Journalist Abby Grossberg found herself the subject of headlines amid an ongoing lawsuit filed by voting equipment company Dominion Voting Systems against Fox News
Abby Grossberg, a former producer for Fox News who is now suing the network, says she was put "in a very vulnerable position to be the company scapegoat" amid a lawsuit centering on false claims about the 2020 presidential election.
Grossberg found herself the subject of headlines amid an ongoing lawsuit filed by voting equipment company Dominion Voting Systems against Fox News.
Dominion was the target of conspiracy theories claiming widespread election fraud and other wrongdoing in the wake of the November 2020 presidential election, and the company eventually sued several of Trump's closest allies, including Fox News, for allegedly repeating lies about its machines.
Grossberg was questioned as part of Dominion's suit, and under oath said that she did not believe it was her responsibility to fact-check the claims made by Fox News personalities on-air.
Speaking to NBC News' Cynthia McFadden in her first television interview this week, Grossberg alleges she was "bullied, intimidated and coerced into saying that [under oath] just to keep my job and stay at the company."
She continued in the interview: "And the question a lot of people would have is, 'Why would you do that?' I made the decision to keep my job so that I can keep paying my bills. It seemed like the safer decision for me at the time."
Grossberg was fired by the network just last week, after she filed her own lawsuit alleging she experienced harassment and discrimination, and that Fox News lawyers "coerced, intimidated, and misinformed" her as they prepared her to testify in Dominion's defamation suit. (In an amended complaint, she alleges her firing was in retaliation for her suit, though the network alleged she had disclosed privileged information in her legal claims.)
"The assertion that Ms. Grossberg was coached or intimidated into being dishonest during her Dominion deposition is patently false," Fox responded in a statement. "We will continue to vigorously defend Fox against her unmeritorious legal claims, which are riddled with false allegations against the network and our employees."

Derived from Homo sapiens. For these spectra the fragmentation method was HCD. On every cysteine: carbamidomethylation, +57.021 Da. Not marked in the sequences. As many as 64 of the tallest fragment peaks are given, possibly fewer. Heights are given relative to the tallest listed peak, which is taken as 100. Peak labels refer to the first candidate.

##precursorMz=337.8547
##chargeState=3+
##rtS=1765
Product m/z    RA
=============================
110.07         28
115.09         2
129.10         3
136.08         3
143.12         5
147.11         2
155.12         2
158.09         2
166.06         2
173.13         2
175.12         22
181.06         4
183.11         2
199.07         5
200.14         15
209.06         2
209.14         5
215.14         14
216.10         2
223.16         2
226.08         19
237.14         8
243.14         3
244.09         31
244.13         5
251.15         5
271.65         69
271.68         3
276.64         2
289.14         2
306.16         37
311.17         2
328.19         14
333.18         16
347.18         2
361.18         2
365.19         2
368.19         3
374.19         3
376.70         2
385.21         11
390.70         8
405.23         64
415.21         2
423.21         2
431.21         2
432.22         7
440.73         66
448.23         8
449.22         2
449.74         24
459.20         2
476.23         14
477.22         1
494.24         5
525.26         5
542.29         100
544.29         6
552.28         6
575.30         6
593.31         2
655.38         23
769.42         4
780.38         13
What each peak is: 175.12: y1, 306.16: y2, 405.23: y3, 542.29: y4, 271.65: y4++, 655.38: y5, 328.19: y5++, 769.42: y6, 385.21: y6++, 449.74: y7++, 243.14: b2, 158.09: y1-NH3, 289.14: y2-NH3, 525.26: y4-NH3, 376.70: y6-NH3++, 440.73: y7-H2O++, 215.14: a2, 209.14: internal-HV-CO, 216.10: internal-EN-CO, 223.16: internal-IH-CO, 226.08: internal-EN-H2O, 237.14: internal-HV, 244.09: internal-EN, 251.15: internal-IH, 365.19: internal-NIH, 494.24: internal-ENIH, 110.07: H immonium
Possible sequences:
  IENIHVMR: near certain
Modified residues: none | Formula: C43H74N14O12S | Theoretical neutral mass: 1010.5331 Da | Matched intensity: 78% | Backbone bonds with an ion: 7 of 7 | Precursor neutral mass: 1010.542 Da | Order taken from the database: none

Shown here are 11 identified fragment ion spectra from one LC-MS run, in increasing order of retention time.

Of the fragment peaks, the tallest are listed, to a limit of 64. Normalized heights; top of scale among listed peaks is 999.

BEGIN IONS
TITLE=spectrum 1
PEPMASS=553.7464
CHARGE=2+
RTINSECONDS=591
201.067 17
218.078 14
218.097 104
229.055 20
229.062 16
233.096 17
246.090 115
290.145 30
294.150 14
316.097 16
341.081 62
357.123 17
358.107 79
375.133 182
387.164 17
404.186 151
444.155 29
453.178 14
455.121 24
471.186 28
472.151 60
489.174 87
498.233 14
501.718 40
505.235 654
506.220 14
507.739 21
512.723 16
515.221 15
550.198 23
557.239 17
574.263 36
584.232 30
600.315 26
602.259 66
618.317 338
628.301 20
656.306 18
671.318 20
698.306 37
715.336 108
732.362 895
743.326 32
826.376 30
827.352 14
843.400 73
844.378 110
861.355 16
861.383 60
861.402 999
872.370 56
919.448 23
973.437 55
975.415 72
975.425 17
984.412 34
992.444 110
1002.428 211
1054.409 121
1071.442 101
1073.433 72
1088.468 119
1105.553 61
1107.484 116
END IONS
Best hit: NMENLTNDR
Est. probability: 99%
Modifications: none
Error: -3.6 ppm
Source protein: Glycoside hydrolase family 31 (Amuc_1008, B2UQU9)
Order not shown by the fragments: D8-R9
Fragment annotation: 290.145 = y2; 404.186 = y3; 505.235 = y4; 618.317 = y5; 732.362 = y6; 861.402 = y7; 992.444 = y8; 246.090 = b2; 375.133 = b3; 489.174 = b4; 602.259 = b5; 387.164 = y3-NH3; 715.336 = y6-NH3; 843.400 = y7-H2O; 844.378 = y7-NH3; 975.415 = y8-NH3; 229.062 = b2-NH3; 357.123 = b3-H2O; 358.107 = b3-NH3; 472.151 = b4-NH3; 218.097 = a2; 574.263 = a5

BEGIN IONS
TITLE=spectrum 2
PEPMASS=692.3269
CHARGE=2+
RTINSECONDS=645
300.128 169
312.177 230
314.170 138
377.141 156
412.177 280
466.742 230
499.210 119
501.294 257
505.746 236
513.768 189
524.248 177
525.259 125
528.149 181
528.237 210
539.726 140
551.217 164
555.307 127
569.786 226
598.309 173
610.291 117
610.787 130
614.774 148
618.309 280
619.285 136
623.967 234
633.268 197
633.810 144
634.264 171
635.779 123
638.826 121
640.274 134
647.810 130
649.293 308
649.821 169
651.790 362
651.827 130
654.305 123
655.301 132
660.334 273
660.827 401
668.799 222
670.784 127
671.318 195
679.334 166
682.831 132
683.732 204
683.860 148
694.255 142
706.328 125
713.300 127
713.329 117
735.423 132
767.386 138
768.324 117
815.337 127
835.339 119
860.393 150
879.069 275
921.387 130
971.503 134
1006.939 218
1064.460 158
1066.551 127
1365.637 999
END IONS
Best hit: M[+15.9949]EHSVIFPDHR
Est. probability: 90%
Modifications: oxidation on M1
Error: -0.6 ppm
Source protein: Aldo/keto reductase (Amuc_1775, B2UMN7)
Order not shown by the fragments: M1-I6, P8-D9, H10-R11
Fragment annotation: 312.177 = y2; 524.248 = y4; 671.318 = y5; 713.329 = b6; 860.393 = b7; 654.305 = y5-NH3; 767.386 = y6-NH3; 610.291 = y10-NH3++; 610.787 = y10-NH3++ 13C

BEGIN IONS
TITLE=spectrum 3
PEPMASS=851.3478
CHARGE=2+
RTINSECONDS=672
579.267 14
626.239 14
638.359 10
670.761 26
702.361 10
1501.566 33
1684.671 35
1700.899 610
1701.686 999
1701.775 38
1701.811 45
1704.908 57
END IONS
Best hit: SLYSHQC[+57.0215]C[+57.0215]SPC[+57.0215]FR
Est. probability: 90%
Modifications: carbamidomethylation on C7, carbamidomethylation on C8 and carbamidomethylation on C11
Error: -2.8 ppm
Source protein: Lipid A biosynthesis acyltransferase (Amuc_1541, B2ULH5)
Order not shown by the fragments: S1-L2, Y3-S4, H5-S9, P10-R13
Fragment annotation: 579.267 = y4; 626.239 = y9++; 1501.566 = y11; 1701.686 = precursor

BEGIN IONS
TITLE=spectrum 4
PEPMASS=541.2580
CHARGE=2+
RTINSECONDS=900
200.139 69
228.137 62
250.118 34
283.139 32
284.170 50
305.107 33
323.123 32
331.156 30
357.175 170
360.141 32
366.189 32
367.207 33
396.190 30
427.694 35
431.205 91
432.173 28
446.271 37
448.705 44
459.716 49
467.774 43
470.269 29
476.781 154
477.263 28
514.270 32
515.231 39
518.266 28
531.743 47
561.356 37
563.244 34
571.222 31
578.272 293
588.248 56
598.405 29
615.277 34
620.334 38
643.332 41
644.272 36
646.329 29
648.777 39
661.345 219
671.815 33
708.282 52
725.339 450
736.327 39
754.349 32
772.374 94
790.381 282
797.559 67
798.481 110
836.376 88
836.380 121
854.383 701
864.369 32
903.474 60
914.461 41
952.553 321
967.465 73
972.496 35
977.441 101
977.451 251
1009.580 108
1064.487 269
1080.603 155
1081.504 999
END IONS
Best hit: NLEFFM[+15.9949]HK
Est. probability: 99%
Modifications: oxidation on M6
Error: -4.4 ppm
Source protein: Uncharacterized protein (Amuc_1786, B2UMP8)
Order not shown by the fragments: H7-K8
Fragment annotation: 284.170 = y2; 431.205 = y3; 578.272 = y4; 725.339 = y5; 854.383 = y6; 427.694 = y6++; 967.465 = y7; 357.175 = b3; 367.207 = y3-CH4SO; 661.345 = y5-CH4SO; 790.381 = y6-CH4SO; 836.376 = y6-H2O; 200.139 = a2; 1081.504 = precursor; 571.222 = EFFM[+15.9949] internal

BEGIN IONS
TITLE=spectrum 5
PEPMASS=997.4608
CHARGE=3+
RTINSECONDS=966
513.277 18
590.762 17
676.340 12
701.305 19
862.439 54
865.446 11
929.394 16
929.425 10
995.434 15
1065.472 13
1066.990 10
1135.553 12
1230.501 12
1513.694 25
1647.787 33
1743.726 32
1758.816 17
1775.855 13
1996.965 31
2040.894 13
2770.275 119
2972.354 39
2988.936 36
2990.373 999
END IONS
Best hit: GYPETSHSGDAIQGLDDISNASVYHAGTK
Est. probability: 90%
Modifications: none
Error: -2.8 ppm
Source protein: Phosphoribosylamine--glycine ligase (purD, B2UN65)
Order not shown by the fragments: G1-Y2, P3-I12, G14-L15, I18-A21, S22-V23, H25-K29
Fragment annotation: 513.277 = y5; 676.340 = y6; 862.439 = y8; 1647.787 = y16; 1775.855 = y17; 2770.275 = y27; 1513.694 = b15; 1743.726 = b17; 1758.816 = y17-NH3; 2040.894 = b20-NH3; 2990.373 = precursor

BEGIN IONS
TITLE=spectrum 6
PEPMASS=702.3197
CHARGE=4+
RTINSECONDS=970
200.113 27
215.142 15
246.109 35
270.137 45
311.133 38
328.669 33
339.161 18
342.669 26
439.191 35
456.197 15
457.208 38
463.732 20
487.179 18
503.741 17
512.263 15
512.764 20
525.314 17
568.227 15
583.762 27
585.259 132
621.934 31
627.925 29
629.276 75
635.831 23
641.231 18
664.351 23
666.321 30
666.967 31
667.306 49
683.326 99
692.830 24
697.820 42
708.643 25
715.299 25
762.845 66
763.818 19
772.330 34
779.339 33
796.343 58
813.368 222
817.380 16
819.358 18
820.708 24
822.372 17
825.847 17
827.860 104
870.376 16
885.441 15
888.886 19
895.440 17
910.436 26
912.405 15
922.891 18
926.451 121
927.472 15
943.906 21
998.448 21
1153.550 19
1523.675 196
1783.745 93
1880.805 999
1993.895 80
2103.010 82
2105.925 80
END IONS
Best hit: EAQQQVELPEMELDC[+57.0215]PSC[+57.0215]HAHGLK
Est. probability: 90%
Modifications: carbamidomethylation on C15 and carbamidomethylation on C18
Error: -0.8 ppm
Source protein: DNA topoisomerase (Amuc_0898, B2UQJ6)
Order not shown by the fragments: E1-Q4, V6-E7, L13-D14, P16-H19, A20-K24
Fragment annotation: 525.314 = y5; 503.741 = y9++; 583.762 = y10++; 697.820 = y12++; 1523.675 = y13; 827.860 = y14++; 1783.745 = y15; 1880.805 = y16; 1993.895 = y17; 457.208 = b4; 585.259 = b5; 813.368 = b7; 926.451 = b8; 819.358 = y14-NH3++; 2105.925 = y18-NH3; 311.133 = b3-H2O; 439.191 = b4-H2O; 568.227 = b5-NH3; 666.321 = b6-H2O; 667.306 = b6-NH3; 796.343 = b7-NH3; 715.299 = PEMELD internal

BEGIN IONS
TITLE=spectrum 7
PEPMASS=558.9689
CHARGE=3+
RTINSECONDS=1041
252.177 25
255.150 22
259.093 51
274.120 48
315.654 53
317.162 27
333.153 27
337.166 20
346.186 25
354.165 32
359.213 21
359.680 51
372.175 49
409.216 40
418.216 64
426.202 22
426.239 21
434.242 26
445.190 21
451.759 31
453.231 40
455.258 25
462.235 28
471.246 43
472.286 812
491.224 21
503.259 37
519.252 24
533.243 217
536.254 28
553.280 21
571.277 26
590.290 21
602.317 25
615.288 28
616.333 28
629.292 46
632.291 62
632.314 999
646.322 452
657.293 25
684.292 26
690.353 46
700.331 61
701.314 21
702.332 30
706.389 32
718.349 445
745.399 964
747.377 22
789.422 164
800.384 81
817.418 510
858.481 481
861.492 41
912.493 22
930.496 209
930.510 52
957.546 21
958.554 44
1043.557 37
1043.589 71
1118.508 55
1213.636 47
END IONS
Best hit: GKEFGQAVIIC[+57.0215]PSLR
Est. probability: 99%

Fox News further defended itself against Grossberg's claims with the following explanation: "Like most organizations, FOX News Media's attorneys engage in privileged communications with our employees as necessary to provide legal advice. Our attorneys advised Ms. Grossberg that, while she was free to file whatever legal claims she wished, she was in possession of our privileged information and was not authorized to disclose it publicly. We were clear that if she violated our instructions, Fox would take appropriate action including termination. Ms. Grossberg ignored these communications and chose to file her complaint without taking any steps to protect those portions containing Fox's privileged information.""
Legal filings have demonstrated that even some of the network's most publicly opinionated personalities publicly doubted that the 2020 election was rigged, all while the network offered a platform to Trump loyalists who amplified the false claims.
Messages made public in the filing show that even Fox Chairman Rupert Murdoch expressed disbelief in Trump's election fraud claims, which he called "really crazy stuff," writing in an email to Fox News CEO Suzanne Scott that the claims were "damaging everybody, I fear."
Scott, in a reply, wrote: "Yes Sean [Hannity] and even [Jeanine] Pirro agrees."
Speaking to NBC, Grossberg claimed that the environment at Fox grew to be so toxic that she called a crisis hotline one night, after thinking about stepping in front of a moving car.
"And I wouldn't have to go to work tomorrow," Grossberg said. "That crossed my mind. It definitely did. I really had no hope in those moments."
Grossberg's full interview is set to air Thursday on NBC Nightly News with Lester Holt.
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